Somalia's AU force, from Uganda and Burundi, numbers about 3,200
Ethiopian Prime Minister Meles Zenawi has told parliament African Union peacekeepers in Somalia want to leave.
He said Ethiopian troops, due to pull out of Somalia at the end of the month, would cover their withdrawal.
The AU force, from Uganda and Burundi, had been expected to stay and even beef up its presence to make up for the planned Ethiopian pull-out.
Ethiopia went into Somalia two years ago to help government forces drive Islamist forces from the capital.
But different Islamist forces have been gaining ground in recent months and now control much of southern Somalia once more.
The BBC's Elizabeth Blunt in the capital Addis Ababa says Mr Meles dropped his bombshell about the African Union (AU) peacekeepers while taking prime minister's questions in parliament.
He said those governments had already informed Ethiopia they did not want to stay on after the Ethiopian forces left and the AU had asked for security and support in order to ensure safe passage for the Ugandan and Burundian troops.
Neither country has given any public indication that it wants to withdraw its troops from the beleaguered Amisom force, which numbers about 3,200.
The prime minister told MPs that the 3,000-strong Ethiopian force was only staying in Somalia so that the AU troops could finalise preparations for their departure.
He said they would leave as soon as the AU troops were ready to go, provided that that they left as quickly as possible.
"They have already informed us that they would want to withdraw before we do, and we are only waiting for ships and planes to arrive in Somalia in order for them to pull out," Mr Meles said.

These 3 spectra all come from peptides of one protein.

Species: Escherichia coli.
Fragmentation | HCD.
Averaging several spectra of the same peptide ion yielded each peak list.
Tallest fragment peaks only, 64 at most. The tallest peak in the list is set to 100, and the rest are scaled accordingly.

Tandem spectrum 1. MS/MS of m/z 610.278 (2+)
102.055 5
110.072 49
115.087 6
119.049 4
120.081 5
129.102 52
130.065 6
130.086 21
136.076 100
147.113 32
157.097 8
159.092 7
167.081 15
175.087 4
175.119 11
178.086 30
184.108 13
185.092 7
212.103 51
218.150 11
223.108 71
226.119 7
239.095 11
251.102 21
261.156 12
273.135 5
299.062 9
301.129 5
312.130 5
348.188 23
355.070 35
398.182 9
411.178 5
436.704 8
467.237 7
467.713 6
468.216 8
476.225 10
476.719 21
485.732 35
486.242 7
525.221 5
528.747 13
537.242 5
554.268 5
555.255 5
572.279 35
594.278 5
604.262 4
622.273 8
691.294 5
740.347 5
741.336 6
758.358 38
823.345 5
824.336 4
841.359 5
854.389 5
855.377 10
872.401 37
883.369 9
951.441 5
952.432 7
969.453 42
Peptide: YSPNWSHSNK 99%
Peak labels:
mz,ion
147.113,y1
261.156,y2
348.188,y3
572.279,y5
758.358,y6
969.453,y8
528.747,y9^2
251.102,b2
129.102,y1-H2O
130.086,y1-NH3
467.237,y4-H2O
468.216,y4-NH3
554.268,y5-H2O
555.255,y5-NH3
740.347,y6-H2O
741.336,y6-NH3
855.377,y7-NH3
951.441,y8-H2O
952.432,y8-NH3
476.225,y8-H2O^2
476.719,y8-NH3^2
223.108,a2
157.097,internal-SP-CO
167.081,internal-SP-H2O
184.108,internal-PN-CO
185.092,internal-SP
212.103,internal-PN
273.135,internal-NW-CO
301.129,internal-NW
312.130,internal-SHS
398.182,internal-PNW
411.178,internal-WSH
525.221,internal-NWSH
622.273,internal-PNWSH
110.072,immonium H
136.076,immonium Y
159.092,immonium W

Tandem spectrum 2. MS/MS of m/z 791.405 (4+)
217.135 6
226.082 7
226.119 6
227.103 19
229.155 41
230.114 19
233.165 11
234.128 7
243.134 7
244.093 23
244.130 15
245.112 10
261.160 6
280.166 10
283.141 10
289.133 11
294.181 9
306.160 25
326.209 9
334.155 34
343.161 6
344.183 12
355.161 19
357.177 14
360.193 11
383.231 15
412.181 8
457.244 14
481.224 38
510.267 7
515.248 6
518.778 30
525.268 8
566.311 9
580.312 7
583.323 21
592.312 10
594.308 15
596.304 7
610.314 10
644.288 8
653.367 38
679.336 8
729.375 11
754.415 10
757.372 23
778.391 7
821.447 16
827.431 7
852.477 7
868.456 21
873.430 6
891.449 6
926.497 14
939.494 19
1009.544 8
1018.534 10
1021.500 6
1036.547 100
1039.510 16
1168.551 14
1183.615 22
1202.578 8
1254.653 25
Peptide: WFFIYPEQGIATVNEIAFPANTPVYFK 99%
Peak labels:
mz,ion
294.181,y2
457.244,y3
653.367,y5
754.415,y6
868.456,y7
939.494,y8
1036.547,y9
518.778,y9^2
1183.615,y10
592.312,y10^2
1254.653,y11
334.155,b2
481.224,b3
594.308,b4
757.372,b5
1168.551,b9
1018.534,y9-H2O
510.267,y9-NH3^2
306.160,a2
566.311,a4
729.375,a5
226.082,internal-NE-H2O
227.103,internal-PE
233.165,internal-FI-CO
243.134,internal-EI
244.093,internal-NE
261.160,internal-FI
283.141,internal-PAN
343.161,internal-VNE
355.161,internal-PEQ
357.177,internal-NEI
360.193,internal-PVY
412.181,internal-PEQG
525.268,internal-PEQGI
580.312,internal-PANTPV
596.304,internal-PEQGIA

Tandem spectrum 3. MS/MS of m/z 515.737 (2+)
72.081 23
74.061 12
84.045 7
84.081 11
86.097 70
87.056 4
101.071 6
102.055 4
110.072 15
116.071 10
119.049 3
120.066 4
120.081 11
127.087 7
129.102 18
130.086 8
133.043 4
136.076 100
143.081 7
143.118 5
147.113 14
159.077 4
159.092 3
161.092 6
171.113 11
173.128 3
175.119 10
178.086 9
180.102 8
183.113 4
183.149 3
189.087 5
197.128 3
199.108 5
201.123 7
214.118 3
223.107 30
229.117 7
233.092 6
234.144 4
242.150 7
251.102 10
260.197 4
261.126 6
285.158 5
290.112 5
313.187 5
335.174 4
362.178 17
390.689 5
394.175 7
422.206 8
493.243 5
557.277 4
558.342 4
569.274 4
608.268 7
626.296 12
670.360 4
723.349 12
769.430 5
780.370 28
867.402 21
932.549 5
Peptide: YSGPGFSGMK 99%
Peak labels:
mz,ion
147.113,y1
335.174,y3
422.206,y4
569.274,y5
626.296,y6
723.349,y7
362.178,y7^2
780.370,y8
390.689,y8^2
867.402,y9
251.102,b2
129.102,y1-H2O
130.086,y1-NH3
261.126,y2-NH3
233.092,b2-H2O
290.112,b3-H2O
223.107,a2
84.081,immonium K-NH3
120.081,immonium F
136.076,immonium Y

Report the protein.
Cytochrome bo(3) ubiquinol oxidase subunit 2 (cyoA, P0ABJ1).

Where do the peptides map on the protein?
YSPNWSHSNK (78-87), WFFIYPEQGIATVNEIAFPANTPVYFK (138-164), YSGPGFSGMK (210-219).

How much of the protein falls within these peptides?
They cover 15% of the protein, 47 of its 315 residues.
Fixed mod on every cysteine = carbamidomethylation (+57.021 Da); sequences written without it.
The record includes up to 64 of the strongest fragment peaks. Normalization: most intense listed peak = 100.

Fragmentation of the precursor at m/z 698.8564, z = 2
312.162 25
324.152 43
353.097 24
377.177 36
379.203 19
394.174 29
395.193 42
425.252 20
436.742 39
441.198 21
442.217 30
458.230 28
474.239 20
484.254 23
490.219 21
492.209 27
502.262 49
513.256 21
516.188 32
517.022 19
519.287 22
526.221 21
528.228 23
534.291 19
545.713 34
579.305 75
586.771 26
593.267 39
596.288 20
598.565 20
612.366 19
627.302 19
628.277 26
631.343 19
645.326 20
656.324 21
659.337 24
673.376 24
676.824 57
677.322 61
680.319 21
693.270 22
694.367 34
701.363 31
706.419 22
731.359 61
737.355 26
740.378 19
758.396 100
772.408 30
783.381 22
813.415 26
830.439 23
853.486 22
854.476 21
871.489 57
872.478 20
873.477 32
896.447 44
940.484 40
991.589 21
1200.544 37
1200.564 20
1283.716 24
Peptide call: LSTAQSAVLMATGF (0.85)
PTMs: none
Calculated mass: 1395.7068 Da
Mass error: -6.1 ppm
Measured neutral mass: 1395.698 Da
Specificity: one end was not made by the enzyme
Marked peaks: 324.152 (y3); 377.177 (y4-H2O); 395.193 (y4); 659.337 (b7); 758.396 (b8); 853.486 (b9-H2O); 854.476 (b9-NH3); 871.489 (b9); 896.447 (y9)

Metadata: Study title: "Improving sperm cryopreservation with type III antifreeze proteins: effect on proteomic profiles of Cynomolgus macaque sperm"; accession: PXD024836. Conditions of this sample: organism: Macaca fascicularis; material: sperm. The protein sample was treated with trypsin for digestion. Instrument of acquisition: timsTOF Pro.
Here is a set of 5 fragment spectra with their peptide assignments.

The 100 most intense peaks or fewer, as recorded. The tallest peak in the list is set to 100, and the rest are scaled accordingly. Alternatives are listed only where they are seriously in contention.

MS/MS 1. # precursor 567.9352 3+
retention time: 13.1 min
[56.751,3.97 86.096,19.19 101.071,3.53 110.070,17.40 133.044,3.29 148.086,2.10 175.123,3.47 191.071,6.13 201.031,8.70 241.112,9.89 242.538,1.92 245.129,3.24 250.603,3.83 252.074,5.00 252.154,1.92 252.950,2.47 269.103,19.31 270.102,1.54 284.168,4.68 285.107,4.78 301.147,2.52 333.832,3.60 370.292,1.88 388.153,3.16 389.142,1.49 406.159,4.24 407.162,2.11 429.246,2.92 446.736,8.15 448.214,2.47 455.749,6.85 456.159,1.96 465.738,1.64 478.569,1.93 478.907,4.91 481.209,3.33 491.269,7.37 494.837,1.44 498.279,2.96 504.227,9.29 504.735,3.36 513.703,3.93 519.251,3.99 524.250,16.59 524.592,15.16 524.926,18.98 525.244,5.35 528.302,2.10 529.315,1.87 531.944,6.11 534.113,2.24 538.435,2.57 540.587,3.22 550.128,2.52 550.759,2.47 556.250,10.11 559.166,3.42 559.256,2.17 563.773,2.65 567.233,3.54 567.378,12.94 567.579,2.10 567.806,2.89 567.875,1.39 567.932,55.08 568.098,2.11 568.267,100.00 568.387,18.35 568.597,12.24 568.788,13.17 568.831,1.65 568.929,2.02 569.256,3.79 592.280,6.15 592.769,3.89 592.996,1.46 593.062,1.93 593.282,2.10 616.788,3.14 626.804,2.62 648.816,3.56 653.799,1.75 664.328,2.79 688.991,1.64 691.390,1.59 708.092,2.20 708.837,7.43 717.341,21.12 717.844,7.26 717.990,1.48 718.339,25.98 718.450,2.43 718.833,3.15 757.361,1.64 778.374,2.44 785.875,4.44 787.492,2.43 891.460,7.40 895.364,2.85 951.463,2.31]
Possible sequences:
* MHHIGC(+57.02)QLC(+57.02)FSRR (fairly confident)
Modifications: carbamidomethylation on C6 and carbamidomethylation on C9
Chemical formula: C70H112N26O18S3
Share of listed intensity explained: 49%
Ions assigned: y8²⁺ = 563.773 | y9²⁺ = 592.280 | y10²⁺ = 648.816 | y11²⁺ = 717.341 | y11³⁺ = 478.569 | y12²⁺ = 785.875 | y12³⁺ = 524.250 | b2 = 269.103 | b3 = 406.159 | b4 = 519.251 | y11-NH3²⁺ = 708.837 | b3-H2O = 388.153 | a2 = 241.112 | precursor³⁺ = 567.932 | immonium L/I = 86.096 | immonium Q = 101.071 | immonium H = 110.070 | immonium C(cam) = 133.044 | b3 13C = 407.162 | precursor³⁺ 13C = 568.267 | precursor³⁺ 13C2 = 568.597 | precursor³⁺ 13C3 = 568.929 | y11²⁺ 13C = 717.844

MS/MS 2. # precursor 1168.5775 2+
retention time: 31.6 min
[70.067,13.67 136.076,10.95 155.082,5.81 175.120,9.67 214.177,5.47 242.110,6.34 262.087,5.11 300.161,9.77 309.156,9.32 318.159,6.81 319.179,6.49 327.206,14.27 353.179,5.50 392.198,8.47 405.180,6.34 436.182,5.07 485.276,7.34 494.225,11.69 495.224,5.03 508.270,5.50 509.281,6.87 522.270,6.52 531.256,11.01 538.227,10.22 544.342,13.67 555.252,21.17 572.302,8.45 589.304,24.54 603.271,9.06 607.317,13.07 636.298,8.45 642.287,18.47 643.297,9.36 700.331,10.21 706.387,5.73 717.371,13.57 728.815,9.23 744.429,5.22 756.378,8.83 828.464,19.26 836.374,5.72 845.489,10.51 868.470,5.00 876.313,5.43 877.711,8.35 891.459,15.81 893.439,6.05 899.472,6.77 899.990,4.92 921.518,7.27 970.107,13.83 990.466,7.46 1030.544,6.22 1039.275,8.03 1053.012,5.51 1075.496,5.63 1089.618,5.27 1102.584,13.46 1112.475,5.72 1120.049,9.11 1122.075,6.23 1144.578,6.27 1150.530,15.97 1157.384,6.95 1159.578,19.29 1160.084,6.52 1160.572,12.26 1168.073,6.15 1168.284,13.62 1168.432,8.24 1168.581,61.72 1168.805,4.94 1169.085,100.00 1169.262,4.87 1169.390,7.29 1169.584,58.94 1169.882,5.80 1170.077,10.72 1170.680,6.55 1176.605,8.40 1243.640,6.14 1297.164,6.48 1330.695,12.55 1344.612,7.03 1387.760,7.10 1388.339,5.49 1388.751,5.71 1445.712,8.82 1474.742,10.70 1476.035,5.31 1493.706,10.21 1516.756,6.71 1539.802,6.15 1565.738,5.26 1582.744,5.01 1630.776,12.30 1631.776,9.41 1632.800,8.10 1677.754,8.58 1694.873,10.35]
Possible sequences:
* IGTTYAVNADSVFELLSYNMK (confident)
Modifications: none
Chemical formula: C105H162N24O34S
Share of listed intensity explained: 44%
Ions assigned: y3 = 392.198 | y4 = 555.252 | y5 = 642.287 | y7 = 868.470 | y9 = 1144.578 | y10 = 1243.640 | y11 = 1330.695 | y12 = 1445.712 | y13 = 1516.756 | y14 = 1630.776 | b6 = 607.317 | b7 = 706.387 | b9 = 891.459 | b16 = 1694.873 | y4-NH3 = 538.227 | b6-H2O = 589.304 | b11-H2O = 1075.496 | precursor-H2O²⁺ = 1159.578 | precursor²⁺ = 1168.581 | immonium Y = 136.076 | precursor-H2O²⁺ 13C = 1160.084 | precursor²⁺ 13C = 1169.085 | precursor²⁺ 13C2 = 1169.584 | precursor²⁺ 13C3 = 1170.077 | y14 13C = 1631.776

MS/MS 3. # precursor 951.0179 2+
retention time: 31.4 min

"At this time, we are looking into every aspect of our withdrawal. The main issue now is to ensure that Ugandan and Burundian peacekeepers pull out safe and sound."
Uganda's deputy Foreign Minister, Okello Oryem, has reportedly denied Mr Meles' statement.
"This is absolutely not true and this is contrary to everything we have said. Our position has always been that if Ethiopia pulls out of Somalia, we will increase our presence there," he told the AFP news agency.
Our correspondent says if the Ethiopian prime minister's statement is true, Somalia would be facing what the head of the AU Commission, Jean Ping, has described as the worst possible scenario.
Islamist forces again control much of southern Somalia
Somalia's fragile transitional government would be left facing a growing insurgency with only an assortment of clan militias and newly trained recruits to defend it.
This statement comes just as the United Nations Security Council is due to consider a US proposal to send a full UN peacekeeping force to Somalia - something the AU has been pressing for.
The threat of all the African forces pulling out together might help to concentrate minds in New York, and make the adoption of such a resolution more likely, says our correspondent.